2. It was interesting to hear about the Australian system! I wasn’t clear on whether you continued your studies in France or took the year off? In Canada, students can borrow a lump sum each year to help cover both tuition and living expenses. So, for example, a year of an arts degree might cost $5800 for tuition, but a student could borrow $10,000 and apply the rest to living expenses. The whole amount would have to be repaid. The $5800 is really a subsidized amount – the rest is paid by “the tax payer” and is never recovered – usually provincial governments pay substantial costs for the running of universities.

    Reply
    • Like my health insurance post, I feel a bit ‘educational’ sharing Australia’s way of doing things.

      Going to France was part of my degree, so I paid Australian tuition. As such, I could get Australian government benefits whilst in France as I was enrolled as a full time student in Australia.

      I believe that qualifying students could borrow for additional expenses in Australia, but there’s been talk of removing that benefit. I know whilst i studied I applied for a scholarship from the commonwealth based on financial need, and whilst I met the conditions (as I qualified for student government benefits), there weren’t enough to distribute one to every student.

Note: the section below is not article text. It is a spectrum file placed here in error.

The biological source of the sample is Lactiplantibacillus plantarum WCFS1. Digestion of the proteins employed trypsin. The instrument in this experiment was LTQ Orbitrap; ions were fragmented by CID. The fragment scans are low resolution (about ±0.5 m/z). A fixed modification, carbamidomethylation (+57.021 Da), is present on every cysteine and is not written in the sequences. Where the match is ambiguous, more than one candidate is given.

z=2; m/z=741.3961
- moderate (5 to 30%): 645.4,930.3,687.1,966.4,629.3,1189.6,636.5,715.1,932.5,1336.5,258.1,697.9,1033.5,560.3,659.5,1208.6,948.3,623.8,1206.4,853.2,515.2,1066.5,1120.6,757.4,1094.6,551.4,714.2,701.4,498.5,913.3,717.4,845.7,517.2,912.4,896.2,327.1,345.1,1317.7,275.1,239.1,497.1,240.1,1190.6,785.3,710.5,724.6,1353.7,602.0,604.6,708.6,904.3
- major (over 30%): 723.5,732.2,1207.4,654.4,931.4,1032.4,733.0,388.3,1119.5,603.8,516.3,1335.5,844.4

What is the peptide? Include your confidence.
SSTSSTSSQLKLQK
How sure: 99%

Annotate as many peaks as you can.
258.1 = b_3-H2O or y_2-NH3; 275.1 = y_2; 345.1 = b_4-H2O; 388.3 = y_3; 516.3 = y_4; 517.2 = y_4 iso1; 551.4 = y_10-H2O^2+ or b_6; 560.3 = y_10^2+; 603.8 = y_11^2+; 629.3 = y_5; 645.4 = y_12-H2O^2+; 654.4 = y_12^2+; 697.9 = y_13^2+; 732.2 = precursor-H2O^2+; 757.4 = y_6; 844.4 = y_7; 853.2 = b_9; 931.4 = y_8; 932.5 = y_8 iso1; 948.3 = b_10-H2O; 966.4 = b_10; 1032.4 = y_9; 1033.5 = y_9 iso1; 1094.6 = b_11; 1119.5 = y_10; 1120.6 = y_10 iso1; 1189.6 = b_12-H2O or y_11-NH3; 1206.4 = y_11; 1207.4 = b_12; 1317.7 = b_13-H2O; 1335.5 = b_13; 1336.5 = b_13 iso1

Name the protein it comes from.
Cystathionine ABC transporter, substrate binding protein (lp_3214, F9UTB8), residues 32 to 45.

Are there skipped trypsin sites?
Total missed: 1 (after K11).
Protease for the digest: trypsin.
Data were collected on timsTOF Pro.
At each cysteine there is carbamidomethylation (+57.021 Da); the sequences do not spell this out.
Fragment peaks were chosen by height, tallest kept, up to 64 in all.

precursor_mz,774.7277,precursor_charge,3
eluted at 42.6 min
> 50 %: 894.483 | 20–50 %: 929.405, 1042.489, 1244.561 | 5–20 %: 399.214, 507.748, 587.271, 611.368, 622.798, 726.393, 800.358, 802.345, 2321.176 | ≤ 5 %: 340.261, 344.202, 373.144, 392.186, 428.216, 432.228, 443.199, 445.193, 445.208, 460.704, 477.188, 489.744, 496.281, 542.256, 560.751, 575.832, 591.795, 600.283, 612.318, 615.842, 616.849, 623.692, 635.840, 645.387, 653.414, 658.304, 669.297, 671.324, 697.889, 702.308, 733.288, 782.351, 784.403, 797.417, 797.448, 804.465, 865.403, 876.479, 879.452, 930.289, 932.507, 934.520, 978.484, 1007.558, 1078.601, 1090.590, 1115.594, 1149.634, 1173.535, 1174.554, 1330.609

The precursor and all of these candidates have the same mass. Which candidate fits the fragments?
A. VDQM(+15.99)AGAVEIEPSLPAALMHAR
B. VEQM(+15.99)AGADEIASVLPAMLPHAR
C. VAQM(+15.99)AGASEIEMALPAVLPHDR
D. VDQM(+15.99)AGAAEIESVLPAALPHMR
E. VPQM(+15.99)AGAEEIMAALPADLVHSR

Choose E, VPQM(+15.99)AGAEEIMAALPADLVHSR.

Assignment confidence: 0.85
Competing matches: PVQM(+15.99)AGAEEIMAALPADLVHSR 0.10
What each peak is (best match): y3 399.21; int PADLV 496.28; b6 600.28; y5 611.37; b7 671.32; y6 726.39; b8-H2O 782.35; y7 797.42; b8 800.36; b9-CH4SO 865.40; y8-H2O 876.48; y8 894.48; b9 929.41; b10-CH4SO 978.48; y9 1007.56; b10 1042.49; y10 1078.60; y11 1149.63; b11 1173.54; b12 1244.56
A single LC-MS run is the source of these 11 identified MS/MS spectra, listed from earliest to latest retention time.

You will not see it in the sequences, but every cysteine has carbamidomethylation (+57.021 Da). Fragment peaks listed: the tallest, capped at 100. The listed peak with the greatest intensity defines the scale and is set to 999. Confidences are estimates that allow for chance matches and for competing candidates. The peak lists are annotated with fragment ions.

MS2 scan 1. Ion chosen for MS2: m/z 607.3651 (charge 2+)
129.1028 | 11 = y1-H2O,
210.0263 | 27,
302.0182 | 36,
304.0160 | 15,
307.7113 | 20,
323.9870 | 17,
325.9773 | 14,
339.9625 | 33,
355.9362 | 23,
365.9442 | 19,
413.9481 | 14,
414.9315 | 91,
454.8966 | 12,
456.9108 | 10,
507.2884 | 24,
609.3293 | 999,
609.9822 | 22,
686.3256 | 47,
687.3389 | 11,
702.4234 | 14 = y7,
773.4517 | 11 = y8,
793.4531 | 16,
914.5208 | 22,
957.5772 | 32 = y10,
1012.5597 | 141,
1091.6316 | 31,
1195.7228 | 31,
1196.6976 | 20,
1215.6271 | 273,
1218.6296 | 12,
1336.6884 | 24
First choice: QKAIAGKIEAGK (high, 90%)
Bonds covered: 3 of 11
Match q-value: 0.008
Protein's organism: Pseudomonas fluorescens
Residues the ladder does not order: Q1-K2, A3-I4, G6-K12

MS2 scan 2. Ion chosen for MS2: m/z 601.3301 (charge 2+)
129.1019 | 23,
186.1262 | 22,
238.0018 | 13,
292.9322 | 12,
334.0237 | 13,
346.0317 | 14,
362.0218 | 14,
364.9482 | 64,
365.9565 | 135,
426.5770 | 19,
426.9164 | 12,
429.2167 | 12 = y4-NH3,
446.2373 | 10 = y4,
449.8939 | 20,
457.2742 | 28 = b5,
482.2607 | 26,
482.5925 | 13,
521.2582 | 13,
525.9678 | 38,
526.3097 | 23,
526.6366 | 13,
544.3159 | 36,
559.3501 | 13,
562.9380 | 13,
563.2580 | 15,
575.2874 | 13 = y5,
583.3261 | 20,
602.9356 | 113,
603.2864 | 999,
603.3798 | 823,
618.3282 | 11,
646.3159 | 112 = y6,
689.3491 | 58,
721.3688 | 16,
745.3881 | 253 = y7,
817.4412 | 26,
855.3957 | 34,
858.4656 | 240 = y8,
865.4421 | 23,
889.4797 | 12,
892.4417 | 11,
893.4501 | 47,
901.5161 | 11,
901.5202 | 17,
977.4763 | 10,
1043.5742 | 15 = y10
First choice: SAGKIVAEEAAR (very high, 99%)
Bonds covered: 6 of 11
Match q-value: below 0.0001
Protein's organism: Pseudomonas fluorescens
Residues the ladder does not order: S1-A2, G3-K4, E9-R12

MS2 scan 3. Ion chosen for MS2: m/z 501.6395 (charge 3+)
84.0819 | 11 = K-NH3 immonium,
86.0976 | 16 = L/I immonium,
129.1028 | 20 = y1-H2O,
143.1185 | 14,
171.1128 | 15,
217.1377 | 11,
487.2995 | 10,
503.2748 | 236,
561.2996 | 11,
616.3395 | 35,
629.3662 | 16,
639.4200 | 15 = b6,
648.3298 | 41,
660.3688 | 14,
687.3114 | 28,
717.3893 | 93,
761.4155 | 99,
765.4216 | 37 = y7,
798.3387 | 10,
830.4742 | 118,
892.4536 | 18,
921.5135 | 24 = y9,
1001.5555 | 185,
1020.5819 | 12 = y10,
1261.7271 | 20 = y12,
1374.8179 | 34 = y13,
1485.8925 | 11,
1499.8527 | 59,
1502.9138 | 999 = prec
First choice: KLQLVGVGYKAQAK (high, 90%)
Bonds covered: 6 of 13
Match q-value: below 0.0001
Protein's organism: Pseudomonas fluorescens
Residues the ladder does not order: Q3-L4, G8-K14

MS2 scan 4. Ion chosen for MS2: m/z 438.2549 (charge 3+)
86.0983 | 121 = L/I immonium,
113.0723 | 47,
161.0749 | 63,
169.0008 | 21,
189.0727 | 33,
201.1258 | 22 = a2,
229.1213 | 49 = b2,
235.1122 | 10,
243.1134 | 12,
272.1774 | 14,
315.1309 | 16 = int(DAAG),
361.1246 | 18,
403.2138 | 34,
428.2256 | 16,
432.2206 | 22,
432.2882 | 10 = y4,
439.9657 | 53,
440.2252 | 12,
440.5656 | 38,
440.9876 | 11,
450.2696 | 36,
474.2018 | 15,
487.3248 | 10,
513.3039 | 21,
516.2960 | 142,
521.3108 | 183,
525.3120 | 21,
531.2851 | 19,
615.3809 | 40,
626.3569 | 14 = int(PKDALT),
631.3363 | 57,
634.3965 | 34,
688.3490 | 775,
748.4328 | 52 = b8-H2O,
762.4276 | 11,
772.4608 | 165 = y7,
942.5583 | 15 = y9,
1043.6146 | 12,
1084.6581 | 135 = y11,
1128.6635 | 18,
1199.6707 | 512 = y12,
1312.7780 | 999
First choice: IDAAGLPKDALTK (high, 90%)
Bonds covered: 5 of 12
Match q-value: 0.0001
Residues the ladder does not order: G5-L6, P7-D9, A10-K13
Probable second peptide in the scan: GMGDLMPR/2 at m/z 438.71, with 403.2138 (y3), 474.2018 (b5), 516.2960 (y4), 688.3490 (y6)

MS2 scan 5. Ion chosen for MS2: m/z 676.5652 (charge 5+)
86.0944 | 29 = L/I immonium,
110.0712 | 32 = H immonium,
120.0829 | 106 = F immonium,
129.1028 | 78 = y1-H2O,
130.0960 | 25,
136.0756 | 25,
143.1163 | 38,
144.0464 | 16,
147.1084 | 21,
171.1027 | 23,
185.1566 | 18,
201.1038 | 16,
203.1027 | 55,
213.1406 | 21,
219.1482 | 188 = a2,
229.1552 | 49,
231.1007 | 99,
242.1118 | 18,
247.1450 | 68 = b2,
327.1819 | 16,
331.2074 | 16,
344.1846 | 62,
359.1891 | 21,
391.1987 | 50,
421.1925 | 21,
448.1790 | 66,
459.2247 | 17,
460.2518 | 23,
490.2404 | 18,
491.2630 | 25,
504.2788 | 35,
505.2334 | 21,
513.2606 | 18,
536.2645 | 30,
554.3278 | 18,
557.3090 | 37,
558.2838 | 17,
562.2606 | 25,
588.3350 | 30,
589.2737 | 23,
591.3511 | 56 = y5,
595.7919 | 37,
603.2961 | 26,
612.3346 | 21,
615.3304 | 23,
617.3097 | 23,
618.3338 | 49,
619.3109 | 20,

Reply
  3. I think it’s important to prioritize student debt but not any more so than other types of debt. Always knock out the option with the highest interest rate. A lot of those prices for Australian education are so much better than U.S. Dentistry is about 4x the cost for school here…

    Reply
    • Interestingly, it’s the only debt I had when I graduated, but it wasn’t a priority as much as ‘living life’ with my increased salary (knowing that I was paying down the debt with mandatory payroll deductions). Plus, a emergency fund is important at any stage, imo, over paying off this ‘low’ debt. You’re right, we have it pretty good, in terms of the costs of tertiary education, but it’s slowly becoming more and more like the US

      Reply
  4. This is such a good overview of the system now; it’s very helpful to read. I’ve almost lost touch because I am old enough that I *just* made it through my degree as they were just bringing in HECS. I had a couple of thousand debt and paid it off quickly after graduation.